The expression patterns of chitinase genes have been studied in a range of species, and many genes have been demonstrated to function in resistance to biotic and abiotic stresses14,15,16. To confirm the induction of chitinase genes after V. dahliae inoculation, the expression patterns of 23 chitinase genes with detectable expression levels in root tissues following transcriptome analysis were investigated. Of them, eight genes showed high expression levels at various treatment time points, showing that they were significantly induced by V. dahliae, and quickly reached a peak at different time points (Fig. 4). In detail, the expression of six genes, Chi2, Chi14, Chi17, Chi23, Chi28, and Chi32, significantly increased after V. dahliae inoculation, reaching a peak at 96h. The other two genes, Chi25 and Chi47, were significantly induced and quickly reached a peak at 48h after V. dahliae treatment. Therefore, the eight genes might be responsible for V. dahliae resistance in cotton.
By integrating the phylogenetic classification, the expression patterns in various organs and tissues, and in response to V. dahilae, the functions of chitinase genes are multiple and complex, with the important roles in disease resistance. To further investigate the function of Chis in V. dahliae resistance, we selected three candidate genes, Chi23, Chi32, and Chi47, with different expression levels that were significantly induced after V. dahliae inoculation, for functional identification through VIGS analysis.
We constructed TRV: Chi23, TRV: Chi32, and TRV: Chi47 vectors to silence endogenous genes in Hai7124, with TRV: 00 considered as the mock treatment. To validate the viability of VIGS in cotton, CLOROPLASTOS ALTERADOS 1 (CLA1), which encodes 1-deoxy-D-xylulose-5- phosphate synthase, was used as an indicator gene and was silenced to produce plants with a bleached leaf phenotype38. All constructs were infiltrated into at least 20 Hai7124 seedlings at 8 days post-emergence, and untreated plants were also cultured in the same environment. Two weeks later, all individuals infiltrated with TRV: CLA1 showed highly uniform bleaching in newly emerged leaves (Fig. S1). Meanwhile, the cotton seedlings confirmed to be infiltrated with all constructs and those with the mock treatment were selected for RNA isolation and quantitative real-time PCR (qPCR) analysis. The untreated and mock-treated plants showed the same or higher expression levels of Chi23, Chi32, and Chi47. However, the transcripts of these three genes showed that they were significantly silenced in plants infiltrated with TRV: Chi23, TRV: Chi32, and TRV: Chi47 (P<0.01) (Fig. 5a).
After the target genes were silenced, we inoculated the cotton seedlings with V. dahliae isolate V991 by dip-infection with a final concentration of 1×107 spores per milliliter. In parallel, two cotton cultivars, Hai7124 and Junmian 1, were used as controls resistant to and susceptible to V. dahliae, respectively, and these were also inoculated with V991. Ten days after inoculation, the seedlings of the Junmian 1 plants showed obvious cotyledon wilting. However, a small number of Hai7124 plants with the leaf wilting phenotype appeared at least 15 days after inoculation with V. dahliae. As a result, Hai7124 and Junmian 1 plants were confirmed to be resistant and susceptible to V. dahliae, respectively. The phenotypes of the two cotton cultivars at 20 and 25 days after inoculation with V. dahliae are shown in Fig. S2.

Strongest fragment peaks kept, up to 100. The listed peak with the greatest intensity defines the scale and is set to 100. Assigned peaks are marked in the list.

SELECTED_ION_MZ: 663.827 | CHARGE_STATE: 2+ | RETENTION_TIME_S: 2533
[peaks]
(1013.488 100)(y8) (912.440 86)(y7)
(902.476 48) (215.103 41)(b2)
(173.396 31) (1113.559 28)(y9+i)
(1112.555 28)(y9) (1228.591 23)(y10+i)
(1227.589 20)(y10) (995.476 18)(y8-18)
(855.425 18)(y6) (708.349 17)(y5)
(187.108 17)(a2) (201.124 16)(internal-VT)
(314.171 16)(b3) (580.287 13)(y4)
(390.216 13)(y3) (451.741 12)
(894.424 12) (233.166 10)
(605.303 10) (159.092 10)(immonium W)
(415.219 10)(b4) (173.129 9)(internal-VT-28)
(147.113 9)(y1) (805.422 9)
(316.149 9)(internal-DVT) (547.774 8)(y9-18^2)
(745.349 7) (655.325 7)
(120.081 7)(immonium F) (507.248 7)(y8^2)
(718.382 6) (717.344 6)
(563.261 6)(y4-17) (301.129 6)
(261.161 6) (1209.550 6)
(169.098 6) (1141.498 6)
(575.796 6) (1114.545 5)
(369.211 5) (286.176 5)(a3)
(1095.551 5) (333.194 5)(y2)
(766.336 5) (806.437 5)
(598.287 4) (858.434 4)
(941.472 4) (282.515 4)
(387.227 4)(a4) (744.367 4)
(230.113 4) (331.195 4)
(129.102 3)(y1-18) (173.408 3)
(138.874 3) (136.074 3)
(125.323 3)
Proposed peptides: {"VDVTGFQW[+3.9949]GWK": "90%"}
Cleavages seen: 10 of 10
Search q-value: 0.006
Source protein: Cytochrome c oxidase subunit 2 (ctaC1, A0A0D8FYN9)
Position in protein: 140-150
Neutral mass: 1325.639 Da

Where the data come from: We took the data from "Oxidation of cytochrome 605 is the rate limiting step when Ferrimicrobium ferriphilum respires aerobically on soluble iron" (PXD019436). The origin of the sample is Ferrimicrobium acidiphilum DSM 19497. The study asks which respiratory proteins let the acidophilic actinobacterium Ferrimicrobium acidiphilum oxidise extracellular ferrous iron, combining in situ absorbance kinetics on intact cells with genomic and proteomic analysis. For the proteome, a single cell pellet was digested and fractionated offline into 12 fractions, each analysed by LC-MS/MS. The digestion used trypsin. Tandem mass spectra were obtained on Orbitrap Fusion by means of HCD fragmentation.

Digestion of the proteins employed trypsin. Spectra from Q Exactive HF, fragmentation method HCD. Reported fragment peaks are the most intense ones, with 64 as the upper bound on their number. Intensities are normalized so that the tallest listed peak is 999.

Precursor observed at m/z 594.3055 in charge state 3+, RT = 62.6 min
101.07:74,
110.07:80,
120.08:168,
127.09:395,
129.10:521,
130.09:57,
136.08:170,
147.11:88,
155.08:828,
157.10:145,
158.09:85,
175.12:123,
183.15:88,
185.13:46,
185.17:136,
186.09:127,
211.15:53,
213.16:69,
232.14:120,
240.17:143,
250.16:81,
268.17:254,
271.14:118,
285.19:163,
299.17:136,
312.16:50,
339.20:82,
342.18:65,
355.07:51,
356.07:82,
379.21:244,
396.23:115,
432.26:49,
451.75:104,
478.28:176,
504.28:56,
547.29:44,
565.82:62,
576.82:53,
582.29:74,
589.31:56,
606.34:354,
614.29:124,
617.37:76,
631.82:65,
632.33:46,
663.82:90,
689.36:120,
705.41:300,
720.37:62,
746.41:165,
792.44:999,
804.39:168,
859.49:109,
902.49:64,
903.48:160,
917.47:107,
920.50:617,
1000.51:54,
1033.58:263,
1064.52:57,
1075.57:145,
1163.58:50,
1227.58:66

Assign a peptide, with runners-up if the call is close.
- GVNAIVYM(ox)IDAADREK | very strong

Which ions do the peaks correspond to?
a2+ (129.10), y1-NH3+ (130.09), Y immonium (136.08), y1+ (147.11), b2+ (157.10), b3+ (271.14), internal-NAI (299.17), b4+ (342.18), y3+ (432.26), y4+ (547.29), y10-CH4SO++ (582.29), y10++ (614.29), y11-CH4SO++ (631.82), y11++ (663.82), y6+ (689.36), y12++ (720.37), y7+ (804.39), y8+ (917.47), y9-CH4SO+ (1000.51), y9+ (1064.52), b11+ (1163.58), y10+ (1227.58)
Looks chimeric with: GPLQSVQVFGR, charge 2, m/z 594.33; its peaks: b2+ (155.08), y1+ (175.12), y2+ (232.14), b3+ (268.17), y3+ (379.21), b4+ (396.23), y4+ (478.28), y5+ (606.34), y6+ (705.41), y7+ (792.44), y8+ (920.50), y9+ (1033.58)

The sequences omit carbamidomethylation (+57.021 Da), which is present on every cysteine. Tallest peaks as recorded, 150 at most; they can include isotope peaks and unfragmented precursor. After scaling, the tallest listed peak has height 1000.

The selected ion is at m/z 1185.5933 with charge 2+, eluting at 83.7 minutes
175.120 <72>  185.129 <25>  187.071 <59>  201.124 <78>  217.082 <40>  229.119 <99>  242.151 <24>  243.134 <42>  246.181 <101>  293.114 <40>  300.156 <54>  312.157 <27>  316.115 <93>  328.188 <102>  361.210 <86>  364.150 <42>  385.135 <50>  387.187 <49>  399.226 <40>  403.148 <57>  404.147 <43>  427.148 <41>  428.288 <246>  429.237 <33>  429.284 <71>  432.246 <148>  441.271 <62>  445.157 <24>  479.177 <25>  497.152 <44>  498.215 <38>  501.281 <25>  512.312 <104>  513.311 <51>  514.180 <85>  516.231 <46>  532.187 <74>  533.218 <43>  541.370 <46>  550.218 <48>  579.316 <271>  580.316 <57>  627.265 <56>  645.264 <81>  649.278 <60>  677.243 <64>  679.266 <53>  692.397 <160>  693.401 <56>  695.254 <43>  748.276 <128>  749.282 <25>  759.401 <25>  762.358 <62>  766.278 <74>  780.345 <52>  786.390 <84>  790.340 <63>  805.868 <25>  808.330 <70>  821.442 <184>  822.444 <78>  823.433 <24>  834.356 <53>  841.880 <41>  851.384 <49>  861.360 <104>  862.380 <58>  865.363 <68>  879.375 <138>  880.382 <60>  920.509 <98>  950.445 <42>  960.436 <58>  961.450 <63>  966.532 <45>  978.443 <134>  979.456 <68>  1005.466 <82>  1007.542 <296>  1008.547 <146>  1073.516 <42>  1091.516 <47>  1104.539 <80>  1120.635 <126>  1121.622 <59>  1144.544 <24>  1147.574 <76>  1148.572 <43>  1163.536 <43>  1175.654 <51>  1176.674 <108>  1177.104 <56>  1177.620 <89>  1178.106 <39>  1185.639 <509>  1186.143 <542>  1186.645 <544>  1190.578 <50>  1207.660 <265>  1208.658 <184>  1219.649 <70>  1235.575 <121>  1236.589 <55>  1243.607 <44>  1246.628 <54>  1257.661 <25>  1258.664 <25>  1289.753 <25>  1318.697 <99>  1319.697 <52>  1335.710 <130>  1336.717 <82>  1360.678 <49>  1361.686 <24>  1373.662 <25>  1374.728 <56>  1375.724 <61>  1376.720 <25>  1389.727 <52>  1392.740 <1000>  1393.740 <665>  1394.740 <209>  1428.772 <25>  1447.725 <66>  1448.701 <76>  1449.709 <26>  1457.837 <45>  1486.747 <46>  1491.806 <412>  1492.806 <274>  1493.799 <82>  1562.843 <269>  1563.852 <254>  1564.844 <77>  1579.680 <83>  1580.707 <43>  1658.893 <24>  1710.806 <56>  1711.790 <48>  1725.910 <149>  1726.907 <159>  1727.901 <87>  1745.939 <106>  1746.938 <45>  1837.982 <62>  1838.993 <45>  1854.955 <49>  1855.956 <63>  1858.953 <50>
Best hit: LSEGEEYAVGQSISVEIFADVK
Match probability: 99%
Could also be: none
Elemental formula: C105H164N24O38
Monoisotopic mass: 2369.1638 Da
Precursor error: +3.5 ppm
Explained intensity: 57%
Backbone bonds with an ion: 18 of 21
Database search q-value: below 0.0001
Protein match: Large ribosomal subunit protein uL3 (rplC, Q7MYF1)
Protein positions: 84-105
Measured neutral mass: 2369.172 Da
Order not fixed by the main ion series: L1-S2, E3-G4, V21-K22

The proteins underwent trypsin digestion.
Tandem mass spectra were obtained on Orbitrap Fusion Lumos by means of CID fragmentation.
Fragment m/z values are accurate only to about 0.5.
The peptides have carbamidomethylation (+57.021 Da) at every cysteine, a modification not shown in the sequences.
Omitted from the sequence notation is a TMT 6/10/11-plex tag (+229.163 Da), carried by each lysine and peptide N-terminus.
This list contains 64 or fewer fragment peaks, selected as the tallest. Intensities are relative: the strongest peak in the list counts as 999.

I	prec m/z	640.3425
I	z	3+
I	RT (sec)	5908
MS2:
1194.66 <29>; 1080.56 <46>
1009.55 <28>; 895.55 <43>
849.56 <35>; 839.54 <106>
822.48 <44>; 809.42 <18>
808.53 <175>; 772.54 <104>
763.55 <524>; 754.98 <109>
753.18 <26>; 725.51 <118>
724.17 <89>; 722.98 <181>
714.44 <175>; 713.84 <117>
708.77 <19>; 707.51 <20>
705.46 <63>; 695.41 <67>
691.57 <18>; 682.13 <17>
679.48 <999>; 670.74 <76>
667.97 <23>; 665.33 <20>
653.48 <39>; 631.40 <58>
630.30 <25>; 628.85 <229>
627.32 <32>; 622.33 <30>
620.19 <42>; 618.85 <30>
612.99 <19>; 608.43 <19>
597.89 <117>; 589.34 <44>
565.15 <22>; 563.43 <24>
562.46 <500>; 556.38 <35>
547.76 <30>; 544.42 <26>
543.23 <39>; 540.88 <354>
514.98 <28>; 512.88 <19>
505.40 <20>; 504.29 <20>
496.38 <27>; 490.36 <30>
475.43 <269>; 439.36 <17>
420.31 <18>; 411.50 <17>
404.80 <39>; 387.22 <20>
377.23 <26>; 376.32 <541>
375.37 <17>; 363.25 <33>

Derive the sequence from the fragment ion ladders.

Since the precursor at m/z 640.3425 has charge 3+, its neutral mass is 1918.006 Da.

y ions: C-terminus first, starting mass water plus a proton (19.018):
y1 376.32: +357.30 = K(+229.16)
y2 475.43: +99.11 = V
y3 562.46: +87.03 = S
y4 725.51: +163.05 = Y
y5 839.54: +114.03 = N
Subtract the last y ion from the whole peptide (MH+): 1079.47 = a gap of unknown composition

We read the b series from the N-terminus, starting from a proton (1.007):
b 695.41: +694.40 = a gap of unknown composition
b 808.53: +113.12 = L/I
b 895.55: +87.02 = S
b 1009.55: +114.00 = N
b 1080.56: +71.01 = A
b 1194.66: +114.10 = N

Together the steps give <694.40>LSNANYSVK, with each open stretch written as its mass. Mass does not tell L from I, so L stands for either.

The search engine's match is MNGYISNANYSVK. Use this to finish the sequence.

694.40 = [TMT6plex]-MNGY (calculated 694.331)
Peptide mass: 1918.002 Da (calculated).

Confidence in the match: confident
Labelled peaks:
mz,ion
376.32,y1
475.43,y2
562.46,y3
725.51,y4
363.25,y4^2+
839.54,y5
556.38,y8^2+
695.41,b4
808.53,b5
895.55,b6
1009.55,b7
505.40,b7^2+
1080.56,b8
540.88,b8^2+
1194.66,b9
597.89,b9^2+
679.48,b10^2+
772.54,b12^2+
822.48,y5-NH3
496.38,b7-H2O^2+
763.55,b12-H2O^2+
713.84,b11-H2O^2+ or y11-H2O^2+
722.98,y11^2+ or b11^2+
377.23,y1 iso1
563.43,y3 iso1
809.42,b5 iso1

About three weeks after inoculation, the cotton seedlings of gene-silenced plants, particularly those containing TRV: Chi32 and TRV: Chi47, exhibited more wilting and etiolated leaves than the control TRV: 00 seedlings (Fig. 5b). Similarly, all the true leaves in the Junmian 1 seedlings were defoliated 25 days after inoculation (Fig. S2). The defoliated phenotype was also observed in TRV: Chi32 and TRV: Chi47 seedlings 30 days after inoculation. In summary, silencing Chi23, Chi32, and Chi47 obviously increased susceptibility to V. dahliae in Hai7124 seedlings. In addition, we used at least 20 plants per treatment to calculate the rate of diseased plants. As a result, the TRV: 00 control plants had few wilted leaves, similar to the number seen in Hai7124 seedlings without injection, and the rate of average diseased leaves to healthy leaves was approximately 55% 35 days after inoculation. However, about 95% of the Chi32- silenced and Chi47-silenced plants showed leaves wilting or exfliation that were similar to the Junmian 1 susceptible control plants, of which 100% were diseased 35 days after inoculation (Supplemental data 2). Furthermore, about 80% of the Chi23-silenced plants were diseased: this was higher than the percentage of control plants, but lower than the percentage of Chi32-silenced, Chi47-silenced, and Junmian 1 plants (Fig. 5c). By comparing the rate of disease in treated and control plants, the silencing of Chi23, Chi32, and Chi47 were found to significantly confer the resistance to V. dahliae (P<0.01). These results indicate that Chi32 and Chi47 are important genes in resistance to V. dahliae infection in cotton, and have potential uses in cotton disease-resistant breeding.